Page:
By: Central Maryland Transportation Alliance
Published: Tuesday, December 11, 2012
This time last year, the Transportation Alliance finalized the recommendations resulting from our consultant’s study assessing the feasibility of increasing service on the MARC Penn and Camden lines. We have written extensively in past newsletters about the benefits of expanding MARC service, but at the one-year mark, we revisit the central points of our “Let’s Get to Work” initiative and lay out the 2013 strategy for seeing the recommendations implemented.
One Year Later…
Over the past year, we have met with local economic development officials, business organizations, business, institutional and philanthropic leaders, non-profit organizations, and developers to discuss our MARC initiative. There has been unanimous agreement and support for our recommendations.
Over the past year, MDOT and MTA have assessed the cost of implementing additional MARC service. Discussions and negotiations concerning TOD projects have continued, in spite of the fact that five of the 15 state-designated TOD projects have no weekend transit service, an obvious impediment to creating private sector investment and developer interest in TOD.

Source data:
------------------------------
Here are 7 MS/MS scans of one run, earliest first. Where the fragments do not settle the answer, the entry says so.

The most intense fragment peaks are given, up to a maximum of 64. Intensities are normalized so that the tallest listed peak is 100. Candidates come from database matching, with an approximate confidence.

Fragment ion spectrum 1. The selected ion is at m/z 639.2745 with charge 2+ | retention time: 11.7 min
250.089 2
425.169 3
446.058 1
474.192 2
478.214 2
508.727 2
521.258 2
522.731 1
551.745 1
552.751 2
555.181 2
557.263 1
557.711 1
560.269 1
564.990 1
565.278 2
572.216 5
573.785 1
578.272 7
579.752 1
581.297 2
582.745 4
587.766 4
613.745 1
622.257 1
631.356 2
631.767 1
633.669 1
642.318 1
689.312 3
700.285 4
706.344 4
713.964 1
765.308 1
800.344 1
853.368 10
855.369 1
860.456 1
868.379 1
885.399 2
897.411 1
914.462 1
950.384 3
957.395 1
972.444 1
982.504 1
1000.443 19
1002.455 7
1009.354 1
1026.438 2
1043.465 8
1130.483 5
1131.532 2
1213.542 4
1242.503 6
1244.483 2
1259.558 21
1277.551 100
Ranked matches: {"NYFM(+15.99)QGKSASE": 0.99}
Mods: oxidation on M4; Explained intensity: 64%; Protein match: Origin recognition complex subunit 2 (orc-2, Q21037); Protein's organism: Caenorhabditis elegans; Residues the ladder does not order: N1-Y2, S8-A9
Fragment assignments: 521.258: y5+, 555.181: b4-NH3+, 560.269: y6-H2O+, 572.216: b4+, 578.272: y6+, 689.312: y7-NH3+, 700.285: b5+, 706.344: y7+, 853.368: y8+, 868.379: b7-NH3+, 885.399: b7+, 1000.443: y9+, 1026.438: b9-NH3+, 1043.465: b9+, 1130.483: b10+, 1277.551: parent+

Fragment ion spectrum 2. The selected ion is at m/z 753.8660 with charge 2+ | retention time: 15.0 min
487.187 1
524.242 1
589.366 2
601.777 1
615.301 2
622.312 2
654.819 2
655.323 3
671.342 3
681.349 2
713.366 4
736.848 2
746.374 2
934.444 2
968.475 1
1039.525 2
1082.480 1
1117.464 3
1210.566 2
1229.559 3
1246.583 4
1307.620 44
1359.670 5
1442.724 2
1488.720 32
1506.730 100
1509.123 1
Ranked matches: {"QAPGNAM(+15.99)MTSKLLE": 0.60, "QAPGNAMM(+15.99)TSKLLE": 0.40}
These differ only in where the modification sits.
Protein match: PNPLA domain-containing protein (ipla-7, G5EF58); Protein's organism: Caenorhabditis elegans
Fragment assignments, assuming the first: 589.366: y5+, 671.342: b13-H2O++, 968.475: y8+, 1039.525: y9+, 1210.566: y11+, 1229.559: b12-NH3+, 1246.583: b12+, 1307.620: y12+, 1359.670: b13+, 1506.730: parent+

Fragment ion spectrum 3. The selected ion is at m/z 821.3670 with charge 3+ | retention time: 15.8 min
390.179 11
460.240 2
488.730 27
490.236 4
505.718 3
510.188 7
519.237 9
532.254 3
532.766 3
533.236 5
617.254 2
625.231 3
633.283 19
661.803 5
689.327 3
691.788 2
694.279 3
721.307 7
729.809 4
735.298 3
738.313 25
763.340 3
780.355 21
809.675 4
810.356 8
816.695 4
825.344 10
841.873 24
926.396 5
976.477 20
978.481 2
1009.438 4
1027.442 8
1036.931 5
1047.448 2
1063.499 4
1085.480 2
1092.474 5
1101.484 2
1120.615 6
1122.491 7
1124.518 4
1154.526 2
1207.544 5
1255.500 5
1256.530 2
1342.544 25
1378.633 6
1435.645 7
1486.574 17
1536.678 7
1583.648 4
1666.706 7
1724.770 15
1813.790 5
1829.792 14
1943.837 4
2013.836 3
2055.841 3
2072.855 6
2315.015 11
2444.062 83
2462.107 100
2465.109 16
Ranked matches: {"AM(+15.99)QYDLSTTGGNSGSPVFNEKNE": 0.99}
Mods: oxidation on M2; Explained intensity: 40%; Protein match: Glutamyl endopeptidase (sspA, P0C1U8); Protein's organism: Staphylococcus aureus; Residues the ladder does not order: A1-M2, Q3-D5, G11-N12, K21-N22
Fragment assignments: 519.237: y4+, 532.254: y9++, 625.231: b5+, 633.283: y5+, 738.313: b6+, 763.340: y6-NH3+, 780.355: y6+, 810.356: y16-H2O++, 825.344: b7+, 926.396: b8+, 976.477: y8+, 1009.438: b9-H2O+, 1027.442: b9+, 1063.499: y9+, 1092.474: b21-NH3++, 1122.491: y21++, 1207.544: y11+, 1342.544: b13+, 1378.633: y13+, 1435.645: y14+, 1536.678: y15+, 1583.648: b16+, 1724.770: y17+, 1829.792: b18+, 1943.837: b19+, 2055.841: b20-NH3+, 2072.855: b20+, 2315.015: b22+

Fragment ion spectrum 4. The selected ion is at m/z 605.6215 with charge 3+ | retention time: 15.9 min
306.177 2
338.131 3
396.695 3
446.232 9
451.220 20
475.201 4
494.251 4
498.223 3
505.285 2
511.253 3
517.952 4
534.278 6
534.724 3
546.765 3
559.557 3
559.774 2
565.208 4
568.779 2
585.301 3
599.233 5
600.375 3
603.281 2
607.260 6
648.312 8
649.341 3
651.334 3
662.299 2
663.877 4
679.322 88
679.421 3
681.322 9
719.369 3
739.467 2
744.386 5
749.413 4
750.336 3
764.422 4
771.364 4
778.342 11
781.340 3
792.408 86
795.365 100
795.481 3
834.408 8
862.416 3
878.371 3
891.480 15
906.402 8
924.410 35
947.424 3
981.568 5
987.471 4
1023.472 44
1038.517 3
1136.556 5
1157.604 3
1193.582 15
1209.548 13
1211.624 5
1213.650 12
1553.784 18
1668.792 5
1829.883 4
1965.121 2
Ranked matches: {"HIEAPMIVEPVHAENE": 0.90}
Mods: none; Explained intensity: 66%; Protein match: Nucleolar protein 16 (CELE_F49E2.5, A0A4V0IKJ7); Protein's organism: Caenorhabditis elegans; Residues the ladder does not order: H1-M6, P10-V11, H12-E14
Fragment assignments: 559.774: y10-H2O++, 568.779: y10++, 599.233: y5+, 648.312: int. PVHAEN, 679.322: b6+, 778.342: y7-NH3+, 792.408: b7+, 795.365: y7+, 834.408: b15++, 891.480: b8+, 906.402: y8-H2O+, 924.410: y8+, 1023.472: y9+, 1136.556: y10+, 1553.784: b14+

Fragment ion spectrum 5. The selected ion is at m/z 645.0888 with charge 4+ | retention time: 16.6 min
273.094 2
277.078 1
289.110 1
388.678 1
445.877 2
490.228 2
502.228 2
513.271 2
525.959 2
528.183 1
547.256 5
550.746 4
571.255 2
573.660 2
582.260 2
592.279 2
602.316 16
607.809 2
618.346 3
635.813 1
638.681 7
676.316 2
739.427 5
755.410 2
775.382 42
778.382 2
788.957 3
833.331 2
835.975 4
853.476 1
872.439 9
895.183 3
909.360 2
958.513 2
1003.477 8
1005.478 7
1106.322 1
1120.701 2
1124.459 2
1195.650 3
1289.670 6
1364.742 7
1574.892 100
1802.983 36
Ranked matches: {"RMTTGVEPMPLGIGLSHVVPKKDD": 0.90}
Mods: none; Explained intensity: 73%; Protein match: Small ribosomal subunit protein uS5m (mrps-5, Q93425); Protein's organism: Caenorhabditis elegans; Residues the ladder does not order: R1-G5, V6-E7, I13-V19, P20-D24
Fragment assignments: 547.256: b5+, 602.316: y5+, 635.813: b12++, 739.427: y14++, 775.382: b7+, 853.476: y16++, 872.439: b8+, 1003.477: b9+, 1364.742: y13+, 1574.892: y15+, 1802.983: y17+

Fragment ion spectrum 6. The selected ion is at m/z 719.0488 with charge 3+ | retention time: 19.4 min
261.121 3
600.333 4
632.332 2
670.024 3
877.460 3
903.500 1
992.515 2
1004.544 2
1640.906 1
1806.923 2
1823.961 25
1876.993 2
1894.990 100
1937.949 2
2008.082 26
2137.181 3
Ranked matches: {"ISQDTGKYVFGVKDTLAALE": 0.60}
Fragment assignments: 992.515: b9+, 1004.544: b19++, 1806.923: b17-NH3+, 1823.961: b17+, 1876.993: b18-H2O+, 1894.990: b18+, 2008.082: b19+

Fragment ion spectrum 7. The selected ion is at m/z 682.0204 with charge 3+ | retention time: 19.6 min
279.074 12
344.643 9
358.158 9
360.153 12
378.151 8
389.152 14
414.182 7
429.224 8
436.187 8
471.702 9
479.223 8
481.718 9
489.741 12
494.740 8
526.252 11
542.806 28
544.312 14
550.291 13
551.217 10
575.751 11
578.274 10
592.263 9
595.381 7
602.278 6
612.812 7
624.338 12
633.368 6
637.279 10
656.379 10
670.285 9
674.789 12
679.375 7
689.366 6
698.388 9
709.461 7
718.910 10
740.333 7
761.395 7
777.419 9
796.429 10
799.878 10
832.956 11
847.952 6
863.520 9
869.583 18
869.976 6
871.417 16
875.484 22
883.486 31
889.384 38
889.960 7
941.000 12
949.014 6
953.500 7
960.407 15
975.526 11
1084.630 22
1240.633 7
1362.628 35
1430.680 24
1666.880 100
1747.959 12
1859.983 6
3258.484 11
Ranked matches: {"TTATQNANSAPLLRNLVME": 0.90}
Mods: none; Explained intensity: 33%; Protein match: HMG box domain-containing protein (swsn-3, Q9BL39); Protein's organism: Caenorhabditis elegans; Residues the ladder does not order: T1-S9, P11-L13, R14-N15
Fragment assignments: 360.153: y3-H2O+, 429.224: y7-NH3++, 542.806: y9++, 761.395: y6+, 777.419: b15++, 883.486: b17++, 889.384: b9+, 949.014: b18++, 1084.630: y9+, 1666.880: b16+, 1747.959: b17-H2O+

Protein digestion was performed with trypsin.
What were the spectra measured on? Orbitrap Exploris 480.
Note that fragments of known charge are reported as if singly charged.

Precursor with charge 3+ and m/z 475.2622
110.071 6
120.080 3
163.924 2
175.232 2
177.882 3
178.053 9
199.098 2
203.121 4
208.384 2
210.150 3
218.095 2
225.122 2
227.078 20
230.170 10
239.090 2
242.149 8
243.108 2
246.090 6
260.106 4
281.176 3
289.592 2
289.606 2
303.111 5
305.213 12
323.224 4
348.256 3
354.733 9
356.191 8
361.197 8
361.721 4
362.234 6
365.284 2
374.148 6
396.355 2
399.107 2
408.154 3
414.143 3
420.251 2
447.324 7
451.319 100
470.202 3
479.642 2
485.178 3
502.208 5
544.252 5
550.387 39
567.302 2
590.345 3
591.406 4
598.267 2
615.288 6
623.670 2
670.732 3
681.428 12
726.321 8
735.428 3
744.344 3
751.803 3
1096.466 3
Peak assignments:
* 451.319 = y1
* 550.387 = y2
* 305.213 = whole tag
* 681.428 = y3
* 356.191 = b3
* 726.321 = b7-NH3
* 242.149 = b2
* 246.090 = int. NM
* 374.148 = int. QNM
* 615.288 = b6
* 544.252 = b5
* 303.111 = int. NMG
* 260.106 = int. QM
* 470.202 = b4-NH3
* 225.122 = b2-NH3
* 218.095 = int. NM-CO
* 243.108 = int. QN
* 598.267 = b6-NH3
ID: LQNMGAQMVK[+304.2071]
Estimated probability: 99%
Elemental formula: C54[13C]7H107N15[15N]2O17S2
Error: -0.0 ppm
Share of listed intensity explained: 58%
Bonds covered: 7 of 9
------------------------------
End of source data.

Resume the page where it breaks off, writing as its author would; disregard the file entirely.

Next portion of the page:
With widespread support for more MARC service and the State's own interest in expanding service and facilitating TOD projects, why has little progress been made in actually implementing additional service? The answer is money.
The recommendations for expanding MARC service come at a price tag that is a very small percentage of the overall operating budgets of MTA and MDOT. However, the decision makers with the authority to implement the MARC improvements are preoccupied with a larger issue: the steady depletion of the Transportation Trust Fund over the past decade and the lack of political support for passing a revenue bill that would provide additional and dedicated funding to support expanding and creating the transportation system that is desperately needed to support and sustain true economic vitality throughout the State.
While the Transportation Alliance is keenly aware of the crisis facing the State if funding for transportation continues to go begging in the next General Assembly session, we are also increasingly concerned with the process of deciding which transportation projects should be funded, a process that involves the State as well as local jurisdictions. The current process not only limits the ability to fund expansion of MARC, but in our opinion, also falls short of insuring that transportation projects – both rail and roadway – support job creation and growth, support environmentally sensitive land use planning and principles of smart growth, and provide a catalyst for economic development that connects people to jobs in the Baltimore/Washington D.C. region.
Over the next year, the Transportation Alliance will continue to research and document the unmet demand for expanded MARC service and build a groundswell of support for funding such service. We will also be looking at the procedures that are an impediment to implementing strategies that could address the growing demand for a transportation system that supports jobs, decreases congestion, and catalyzes economic development. Questions that we will be asking include:
We will keep you informed of our progress.